5. How to pack and unpack in 60 seconds
Waking up a bit too late, slightly hungover, and realizing you have to haul ass to the bus station in about an hour…. we’ve all been there. Moving around from place to place, unpacking and repacking your bag will start off as a laborious chore that will take what seems like forever. That well planned method you used when you first packed all your stuff into that backpack? A couple of months into your trip it’ll have turned into a well tuned ‘chuck it in and go’!
6. It’s not that weird to sleep in a room of strangers
I still remember my first night in a hostel dorm, thinking ‘will I really be able to sleep with all these strangers around me? What if one of them takes pictures of me while I’m asleep?!’. Chances are that won’t happen (although… it actually did for me once, but that’s a story for another time) and your fellow dorm buddies are just looking for a place to rest their heads at the end of the day, just like you. And after a few nights they won’t be strangers any more, but more than likely your new drinking and/or travel buddies. Be open to to the small talk at first, however strange it feels! The more you start talking to people, the more comfortable you’ll get in approaching people and opening up the conversation.
7. You don’t really need that hour long shower
This one is for the girls especially: your morning and/or evening routine will be halved while you’re living in a hostel. Trust me, spend more than 20 minutes in the bathroom you’ll be guaranteed to open the door to a queue of annoyed faces. I love a long, relaxing shower with a million different products as much as the next person, but this is a luxury that you really won’t have time for – and soon you’ll realize that especially while traveling, wash ‘n go is the best option! Why waste time shampooing and conditioning when you could be out exploring?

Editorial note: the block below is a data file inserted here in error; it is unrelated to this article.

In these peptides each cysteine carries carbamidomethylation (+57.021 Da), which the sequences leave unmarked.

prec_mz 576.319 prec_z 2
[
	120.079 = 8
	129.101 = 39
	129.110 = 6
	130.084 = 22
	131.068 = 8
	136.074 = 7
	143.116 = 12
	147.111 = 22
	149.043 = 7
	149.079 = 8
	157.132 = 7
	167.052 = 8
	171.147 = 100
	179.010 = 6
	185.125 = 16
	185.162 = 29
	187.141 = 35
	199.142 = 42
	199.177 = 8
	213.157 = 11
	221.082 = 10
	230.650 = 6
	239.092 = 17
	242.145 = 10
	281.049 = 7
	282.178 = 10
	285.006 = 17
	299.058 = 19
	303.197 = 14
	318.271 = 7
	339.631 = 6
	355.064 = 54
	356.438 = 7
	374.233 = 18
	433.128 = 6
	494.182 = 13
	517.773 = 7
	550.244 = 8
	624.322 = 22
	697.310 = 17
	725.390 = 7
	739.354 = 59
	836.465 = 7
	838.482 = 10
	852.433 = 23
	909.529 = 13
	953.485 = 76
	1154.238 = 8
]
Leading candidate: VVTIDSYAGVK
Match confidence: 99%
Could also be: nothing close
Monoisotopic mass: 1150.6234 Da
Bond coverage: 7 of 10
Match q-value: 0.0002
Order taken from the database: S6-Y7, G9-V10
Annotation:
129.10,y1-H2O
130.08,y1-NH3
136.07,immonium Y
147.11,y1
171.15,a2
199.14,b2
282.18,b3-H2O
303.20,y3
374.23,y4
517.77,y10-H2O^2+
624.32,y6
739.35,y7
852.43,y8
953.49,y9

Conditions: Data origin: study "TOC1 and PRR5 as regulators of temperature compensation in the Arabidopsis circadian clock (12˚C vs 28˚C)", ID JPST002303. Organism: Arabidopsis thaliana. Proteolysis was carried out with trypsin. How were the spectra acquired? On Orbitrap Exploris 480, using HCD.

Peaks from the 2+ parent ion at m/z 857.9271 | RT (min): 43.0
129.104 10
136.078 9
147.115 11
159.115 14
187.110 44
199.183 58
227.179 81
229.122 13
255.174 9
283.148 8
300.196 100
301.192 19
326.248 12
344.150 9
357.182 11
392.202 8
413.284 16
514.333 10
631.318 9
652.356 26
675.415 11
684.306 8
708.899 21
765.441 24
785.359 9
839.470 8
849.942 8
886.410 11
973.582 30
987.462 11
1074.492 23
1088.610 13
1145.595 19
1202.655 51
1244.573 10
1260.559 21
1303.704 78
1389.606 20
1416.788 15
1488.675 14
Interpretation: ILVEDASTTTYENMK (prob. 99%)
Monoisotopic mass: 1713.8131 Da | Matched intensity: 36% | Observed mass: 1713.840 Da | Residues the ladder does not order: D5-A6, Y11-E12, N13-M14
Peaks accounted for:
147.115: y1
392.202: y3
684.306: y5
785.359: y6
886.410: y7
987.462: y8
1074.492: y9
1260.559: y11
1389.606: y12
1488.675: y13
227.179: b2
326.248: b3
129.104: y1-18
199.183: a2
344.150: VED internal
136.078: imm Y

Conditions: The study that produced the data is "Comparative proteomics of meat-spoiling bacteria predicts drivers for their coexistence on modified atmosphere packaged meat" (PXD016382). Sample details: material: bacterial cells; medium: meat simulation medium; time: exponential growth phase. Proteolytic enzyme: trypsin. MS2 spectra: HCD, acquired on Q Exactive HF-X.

8. Shamelessly scavenging other people’s left overs is fun
Speaking of showering…. don’t over pack your toiletries! It’s tempting, and there’s always that part of your brain thinking ‘but what if I can’t find it on the road?’. But hostels are a haven for left overs, so if you do forget a product or run out, it’s more than likely another traveler has had a ‘backpack clear out’ and left it behind. Yay for free shampoo and shower gels!
9. Always wear flip flops in the shower
Whether you’re in a dorm or a private room, chances are your bathroom facilities are going to be shared. All those people sharing the same shower? Sometimes it ain’t all that pretty. And certainly not always clean. Avoid any nasties by making sure you have a spare pair of slip flops to take in the bathrooms! Trust me.
10. The eternal mystery of the late night rustler will never be solved…
There’s always one person who spends an hour every night – just after your head has hit the pillow – rustling around in their luggage, as if they’ve packed every single one of their items in a separate plastic bag. And of course, they need every single one of those items right now. Why guys? Why?!
Are you more of a hostel or hotel person? Are there any lessons you’ve learned from staying in hostels?